Theories of Personal Relationships and the Contextual Model
The previous chapter suggested that a paradigm shift within the social sciences is taking place that will increase our understanding of human relationships in a more processual or time-sensitive manner. Chapter 7 prepared the groundwork for the theoretical analysis I attempt in this chapter. The current chapter applies the contextual model to a careful reading of 18 different theories that consider the role of time in personal relationships (PRs). It then synthesizes ideas from these theories into a model that articulates the relationships between interactional, situational, and phasic time. This chapter has two main objectives. First, it uses the tripartite model to show how existing theories can contribute to a more holistic, ongoing view of time in PRs. This holistic view—one that addresses the transpersonal aspects of personal relationships—is generally lacking in current theory. Second, it outlines a unified grammar or language of temporality in PRs; that is, it articulates some of the ways that the three contexts are woven together. As described in the first part of this book, it is this weaving of pattern across time that constitutes the intimate experience. Here we look at how scientific theory looks at different parts of this pattern.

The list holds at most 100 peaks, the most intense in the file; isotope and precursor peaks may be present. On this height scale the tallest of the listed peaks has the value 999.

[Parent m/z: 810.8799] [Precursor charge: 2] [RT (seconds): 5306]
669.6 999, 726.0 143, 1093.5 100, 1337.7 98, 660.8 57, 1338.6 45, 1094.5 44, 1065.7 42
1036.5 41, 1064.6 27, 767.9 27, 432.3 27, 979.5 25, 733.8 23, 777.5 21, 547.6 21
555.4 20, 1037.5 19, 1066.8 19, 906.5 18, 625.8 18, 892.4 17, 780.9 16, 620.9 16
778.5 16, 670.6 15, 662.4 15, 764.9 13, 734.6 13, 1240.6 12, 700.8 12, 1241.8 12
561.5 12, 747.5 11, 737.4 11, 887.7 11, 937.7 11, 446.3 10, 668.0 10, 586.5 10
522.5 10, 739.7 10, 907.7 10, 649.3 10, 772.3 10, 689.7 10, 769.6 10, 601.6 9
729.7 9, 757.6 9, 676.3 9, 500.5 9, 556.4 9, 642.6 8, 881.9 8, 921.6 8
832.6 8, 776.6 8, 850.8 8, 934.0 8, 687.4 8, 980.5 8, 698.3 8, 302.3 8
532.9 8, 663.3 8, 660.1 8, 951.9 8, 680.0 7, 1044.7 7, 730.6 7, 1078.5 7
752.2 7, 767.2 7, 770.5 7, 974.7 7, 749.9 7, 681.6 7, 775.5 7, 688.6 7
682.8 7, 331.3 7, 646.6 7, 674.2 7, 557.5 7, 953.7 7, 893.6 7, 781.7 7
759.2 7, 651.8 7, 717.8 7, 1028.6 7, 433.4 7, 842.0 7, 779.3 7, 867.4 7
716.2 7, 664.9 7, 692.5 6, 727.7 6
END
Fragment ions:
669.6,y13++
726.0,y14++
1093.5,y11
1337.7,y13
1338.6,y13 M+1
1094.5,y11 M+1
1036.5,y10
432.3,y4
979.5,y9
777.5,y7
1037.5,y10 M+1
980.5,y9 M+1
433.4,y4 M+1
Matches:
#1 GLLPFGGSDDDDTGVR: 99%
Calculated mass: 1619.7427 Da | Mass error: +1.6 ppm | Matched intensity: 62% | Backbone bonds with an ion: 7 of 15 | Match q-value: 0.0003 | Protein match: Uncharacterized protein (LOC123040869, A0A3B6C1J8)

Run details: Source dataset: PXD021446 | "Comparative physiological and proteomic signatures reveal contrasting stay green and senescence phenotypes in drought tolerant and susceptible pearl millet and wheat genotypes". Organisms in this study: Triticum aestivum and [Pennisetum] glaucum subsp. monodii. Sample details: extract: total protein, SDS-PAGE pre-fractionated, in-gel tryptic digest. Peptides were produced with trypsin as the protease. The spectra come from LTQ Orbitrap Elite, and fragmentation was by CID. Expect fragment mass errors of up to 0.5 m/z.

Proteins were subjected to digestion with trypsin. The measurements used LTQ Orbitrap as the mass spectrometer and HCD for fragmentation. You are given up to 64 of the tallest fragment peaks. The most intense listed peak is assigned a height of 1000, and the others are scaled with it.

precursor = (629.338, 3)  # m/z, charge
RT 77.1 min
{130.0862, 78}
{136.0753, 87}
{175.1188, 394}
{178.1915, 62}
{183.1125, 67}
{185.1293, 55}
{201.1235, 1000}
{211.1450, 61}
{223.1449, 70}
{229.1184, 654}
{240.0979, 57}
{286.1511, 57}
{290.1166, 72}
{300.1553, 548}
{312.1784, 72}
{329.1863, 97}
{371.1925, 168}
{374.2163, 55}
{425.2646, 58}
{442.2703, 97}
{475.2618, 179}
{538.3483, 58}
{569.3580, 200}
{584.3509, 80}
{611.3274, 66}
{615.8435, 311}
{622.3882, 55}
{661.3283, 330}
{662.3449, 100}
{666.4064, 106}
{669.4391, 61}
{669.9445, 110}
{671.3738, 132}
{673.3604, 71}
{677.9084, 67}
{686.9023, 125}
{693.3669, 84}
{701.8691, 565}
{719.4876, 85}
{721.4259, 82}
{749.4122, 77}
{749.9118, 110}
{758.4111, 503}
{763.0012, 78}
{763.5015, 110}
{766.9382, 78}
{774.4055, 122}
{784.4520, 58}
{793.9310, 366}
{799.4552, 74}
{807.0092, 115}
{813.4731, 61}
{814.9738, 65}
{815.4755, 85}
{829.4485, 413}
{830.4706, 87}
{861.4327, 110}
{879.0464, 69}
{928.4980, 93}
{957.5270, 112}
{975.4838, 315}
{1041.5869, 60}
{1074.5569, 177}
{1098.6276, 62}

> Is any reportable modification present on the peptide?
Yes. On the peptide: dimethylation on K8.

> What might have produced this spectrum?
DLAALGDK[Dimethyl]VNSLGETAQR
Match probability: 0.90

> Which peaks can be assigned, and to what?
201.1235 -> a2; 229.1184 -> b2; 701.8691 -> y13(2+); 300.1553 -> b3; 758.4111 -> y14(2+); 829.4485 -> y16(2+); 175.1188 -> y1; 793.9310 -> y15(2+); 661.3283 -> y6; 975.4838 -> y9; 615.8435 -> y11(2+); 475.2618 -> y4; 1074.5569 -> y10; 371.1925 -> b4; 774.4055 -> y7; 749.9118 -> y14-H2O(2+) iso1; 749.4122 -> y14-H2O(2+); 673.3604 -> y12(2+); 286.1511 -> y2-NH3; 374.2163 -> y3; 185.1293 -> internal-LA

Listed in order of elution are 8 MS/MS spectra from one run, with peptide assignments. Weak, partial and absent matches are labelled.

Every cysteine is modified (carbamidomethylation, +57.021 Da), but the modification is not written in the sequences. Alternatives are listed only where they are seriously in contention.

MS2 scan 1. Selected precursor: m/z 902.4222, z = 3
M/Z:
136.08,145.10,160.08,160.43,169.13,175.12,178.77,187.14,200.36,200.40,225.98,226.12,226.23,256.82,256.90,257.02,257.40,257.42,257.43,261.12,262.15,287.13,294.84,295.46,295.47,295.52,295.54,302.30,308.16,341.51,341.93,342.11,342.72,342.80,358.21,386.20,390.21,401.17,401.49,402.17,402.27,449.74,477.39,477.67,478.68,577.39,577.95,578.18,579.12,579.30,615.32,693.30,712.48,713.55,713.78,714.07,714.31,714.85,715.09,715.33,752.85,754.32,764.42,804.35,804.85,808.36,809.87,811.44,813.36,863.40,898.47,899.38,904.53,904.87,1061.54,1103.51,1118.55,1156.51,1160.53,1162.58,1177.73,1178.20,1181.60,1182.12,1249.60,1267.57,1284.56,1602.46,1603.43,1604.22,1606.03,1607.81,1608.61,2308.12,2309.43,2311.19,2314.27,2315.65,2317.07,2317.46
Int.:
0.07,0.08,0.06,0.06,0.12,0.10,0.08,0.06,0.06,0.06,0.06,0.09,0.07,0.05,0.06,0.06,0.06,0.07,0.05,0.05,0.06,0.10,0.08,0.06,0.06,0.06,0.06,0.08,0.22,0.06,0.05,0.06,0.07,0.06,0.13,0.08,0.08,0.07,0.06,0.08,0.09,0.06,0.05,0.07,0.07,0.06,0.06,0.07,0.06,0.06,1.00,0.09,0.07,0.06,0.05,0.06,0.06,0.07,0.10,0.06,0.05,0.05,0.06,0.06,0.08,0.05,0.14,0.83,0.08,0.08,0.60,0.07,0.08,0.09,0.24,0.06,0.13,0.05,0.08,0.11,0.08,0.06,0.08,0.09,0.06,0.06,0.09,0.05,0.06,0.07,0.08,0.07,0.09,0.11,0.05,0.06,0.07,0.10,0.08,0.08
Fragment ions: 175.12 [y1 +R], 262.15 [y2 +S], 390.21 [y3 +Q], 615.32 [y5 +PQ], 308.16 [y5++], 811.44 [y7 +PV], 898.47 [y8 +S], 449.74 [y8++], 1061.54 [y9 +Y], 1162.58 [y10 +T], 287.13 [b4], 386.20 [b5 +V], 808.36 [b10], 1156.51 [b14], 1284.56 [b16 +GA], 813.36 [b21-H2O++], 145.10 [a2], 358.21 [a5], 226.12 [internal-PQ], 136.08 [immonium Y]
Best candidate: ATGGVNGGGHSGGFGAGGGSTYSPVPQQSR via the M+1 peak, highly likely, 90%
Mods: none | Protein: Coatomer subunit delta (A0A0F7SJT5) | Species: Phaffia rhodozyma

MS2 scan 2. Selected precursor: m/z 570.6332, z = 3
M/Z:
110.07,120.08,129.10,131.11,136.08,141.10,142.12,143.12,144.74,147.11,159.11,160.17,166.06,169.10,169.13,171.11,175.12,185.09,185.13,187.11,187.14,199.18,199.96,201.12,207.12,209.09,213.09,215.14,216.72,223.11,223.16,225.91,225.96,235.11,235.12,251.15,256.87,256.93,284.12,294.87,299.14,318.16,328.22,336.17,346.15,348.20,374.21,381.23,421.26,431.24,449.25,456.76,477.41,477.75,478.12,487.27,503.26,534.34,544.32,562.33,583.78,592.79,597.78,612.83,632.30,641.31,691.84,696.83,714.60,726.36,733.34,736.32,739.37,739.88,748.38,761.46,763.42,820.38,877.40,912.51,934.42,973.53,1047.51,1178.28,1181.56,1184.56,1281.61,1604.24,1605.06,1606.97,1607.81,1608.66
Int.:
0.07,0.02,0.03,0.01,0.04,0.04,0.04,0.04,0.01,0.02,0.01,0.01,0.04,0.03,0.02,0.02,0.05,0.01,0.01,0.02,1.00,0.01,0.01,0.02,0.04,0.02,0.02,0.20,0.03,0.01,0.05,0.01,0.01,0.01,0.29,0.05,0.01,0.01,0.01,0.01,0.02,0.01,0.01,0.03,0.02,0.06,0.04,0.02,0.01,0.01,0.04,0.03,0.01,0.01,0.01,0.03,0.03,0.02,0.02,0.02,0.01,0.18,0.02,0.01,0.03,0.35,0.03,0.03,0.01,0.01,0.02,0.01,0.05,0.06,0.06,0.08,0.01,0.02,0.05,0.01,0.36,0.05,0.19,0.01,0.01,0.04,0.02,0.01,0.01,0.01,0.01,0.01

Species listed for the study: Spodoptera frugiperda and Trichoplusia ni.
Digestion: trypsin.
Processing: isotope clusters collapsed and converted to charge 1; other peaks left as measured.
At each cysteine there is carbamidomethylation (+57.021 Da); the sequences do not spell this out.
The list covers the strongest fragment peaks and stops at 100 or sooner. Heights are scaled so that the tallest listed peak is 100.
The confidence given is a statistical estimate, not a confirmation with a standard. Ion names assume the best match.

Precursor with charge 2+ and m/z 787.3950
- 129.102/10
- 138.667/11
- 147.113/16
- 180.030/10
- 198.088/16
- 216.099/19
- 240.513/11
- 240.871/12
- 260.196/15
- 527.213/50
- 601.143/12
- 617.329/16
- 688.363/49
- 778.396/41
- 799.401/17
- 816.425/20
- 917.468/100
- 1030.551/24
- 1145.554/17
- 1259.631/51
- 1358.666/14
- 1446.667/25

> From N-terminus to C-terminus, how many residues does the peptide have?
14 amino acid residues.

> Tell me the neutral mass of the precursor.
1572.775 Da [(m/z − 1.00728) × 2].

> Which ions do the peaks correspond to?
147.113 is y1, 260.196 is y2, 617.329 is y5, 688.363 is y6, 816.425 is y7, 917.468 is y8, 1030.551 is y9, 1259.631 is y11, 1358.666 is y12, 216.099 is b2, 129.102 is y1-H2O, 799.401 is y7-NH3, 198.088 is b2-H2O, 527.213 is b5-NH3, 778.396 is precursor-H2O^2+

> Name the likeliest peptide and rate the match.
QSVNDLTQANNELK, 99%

The previous chapter reviewed issues of temporality that confront the social sciences in general and the field of personal relationships in particular. I tried to show that research and theory on personal relationships are not as sensitive to time as is possible. Researchers can respond to this problem by developing an interdisciplinary model that simultaneously views human relationships within three temporal contexts of increasingly greater width: interactions, situations, and phases. The interaction context focuses on the person-to-person interactions, and actions and perceptions that proceed over relatively short periods of time.